“Feeling they were witnessing the demise of capitalism, many writers moved left, some because their working class origins helped them identify with the dispossessed, others because they saw socialism or Communism as the only serious force for radical change, still others because it was the fashionable thing to do; they went where the action was.”
Morris Dickstein, Dancing in the Dark (2009), pp. 16-17.
In 1974, when I first arrived at the American School of Classical Studies at Athens (ASCSA or the School hereafter), we youngsters were told that we should not express our political views in public. The ASCSA’s institutional mission might be hurt, were it perceived not to be neutral. In September 1974 that was certainly a reasonable position for the ASCSA to assume. Yet I was curious. In 1974, I was myself radicalized, and had definitely headed left. I could not condone U.S. policy in respect to the Junta, or the suppression of the Left in Greece. Could I say nothing? Had the ASCSA always maintained a position of strict neutrality? Or were its postures more convenient than sincere? Read the rest of this entry »
Posted by Dylan Rogers
Dylan Rogers holds a PhD from the University of Virginia, and he has been Assistant Director at the American School of Classical Studies at Athens since 2015. The essay he contributes to “From the Archivist’s Notebook” was inspired by his summer experience at the School.
“Summers at the ASCSA are a vibrant time for the School, full of students and scholars, with the buzz of activity and chats at Ouzo Hour. Taking on the role of the Assistant Director of the School last year, I was intrigued to learn that each Summer Session Director is given the title, “Gertrude Smith Professor.” At first, I was only vaguely familiar with Smith’s scholarship on Greek law. So, why would the School associate SS Directors with her? This led me on a quest to find out more about Smith—and to find out what her story exactly was. She must have had a passion for Greece, but why? And in what ways did she spread this love to others?”
Gertrude Elizabeth Smith (1894-1985) spent most of her adult life in Illinois. Born and raised in Peoria, Smith would later go on to receive her education at the University of Chicago, writing a PhD dissertation on Greek law– after which Smith would begin teaching at the university, eventually becoming the Edwin Olson Professor of Greek in 1933. From 1934 until her retirement in 1961, Smith was the Chairman of the Department of Classics at Chicago, making her a prominent female figure in the field of Classics in America in the 20th century. Smith also served as a founder of Eta Sigma Phi, the national Classics honor society, was the first woman to serve as the president of both the Classical Association of the Middle West and South (CAMWS, 1933-1934) and the American Philological Association (1958), and was a long serving member of the editorial board of the journal, Classical Philology (1925-1965). After her retirement from Chicago, Smith would go on to teach briefly at the University of Illinois, Loyola University in Chicago, and Vanderbilt University (Gagarin 1996-1997). Read the rest of this entry »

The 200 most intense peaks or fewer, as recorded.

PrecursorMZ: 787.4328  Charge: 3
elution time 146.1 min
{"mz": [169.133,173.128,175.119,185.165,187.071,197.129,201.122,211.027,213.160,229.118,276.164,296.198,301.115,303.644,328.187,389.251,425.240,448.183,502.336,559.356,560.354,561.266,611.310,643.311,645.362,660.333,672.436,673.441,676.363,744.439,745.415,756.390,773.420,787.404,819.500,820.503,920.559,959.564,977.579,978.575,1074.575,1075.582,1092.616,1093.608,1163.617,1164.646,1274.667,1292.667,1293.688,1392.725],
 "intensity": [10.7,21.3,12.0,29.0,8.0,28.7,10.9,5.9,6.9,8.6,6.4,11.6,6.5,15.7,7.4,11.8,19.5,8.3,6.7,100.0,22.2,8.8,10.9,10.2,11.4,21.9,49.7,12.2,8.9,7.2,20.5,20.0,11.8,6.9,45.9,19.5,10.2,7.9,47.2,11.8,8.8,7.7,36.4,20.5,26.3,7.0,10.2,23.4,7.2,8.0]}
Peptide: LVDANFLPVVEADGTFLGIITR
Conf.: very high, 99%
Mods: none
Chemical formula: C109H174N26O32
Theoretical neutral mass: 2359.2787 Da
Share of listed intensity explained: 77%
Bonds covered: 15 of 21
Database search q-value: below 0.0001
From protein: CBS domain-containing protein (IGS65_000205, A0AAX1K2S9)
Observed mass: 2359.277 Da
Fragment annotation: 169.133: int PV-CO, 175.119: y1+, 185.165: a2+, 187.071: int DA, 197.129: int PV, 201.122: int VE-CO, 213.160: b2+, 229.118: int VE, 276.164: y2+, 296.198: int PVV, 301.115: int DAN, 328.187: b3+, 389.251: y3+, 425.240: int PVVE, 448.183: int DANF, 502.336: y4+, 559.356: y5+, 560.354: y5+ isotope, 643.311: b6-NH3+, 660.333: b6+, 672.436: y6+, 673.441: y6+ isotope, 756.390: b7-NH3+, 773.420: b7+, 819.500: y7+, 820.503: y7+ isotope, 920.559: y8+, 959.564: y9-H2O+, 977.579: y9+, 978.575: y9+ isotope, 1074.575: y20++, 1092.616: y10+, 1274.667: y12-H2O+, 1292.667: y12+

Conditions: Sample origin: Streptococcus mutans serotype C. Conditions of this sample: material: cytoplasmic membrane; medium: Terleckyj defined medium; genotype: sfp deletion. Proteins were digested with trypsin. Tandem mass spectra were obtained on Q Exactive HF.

“By myself in a Boeotian village, with the cry of the wind and drunken men in my ears! I love this place; it is so full of interest and a sense of real thing – seeing weddings whereat one reddens a finger… plodding one’s weary way homeward over purple fields to the din of bells like an organ cadence, knowing villagers… Oh, it is so full of life…” scribbled Dorothy Burr in her personal diary on November 9, 1924.
She was twenty-four years old and had come to Greece the year before, to study at the American School of Classical Studies at Athens (ASCSA or the School hereafter). Before that, she had lived in Philadelphia and studied at Bryn Mawr College. After attending the year-long program of the ASCSA, she and Hazel Hansen, another student of the School, were invited by archaeologist Hetty Goldman to dig at the Neolithic site of Eutresis, not far from Thebes, in Boeotia. Read the rest of this entry »
Reading Louis Lord’s History of the early years of the American School of Classical Studies at Athens (hereafter ASCSA or School), one gets a sanitized and condensed account of the building’s history (Lord 1947, 203-204). From his description, which largely concentrates on the final phase of the project, one could hardly imagine that 16 years of complicated negotiations preceded its official opening in February of 1930; in fact, a women’s hostel had been the dream of several important women, including the exceptional but controversial M. Carey Thomas, President of Bryn Mawr College (1894-1922), before various forces finally named it after a man, Judge William Caleb Loring, and made it co-ed. Read the rest of this entry »